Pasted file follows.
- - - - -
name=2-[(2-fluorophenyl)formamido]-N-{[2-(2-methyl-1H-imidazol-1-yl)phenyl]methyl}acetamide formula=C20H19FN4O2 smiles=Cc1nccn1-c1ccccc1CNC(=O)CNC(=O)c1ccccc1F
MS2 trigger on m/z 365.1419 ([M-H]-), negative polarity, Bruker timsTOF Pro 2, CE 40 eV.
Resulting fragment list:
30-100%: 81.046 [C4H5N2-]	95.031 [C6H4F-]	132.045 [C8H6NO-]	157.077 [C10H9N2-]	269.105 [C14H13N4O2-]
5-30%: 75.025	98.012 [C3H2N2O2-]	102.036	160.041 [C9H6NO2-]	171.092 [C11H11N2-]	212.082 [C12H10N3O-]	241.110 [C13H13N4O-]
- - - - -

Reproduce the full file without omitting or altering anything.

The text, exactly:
name=2-[(2-fluorophenyl)formamido]-N-{[2-(2-methyl-1H-imidazol-1-yl)phenyl]methyl}acetamide formula=C20H19FN4O2 smiles=Cc1nccn1-c1ccccc1CNC(=O)CNC(=O)c1ccccc1F
MS2 trigger on m/z 365.1419 ([M-H]-), negative polarity, Bruker timsTOF Pro 2, CE 40 eV.
Resulting fragment list:
30-100%: 81.046 [C4H5N2-]	95.031 [C6H4F-]	132.045 [C8H6NO-]	157.077 [C10H9N2-]	269.105 [C14H13N4O2-]
5-30%: 75.025	98.012 [C3H2N2O2-]	102.036	160.041 [C9H6NO2-]	171.092 [C11H11N2-]	212.082 [C12H10N3O-]	241.110 [C13H13N4O-]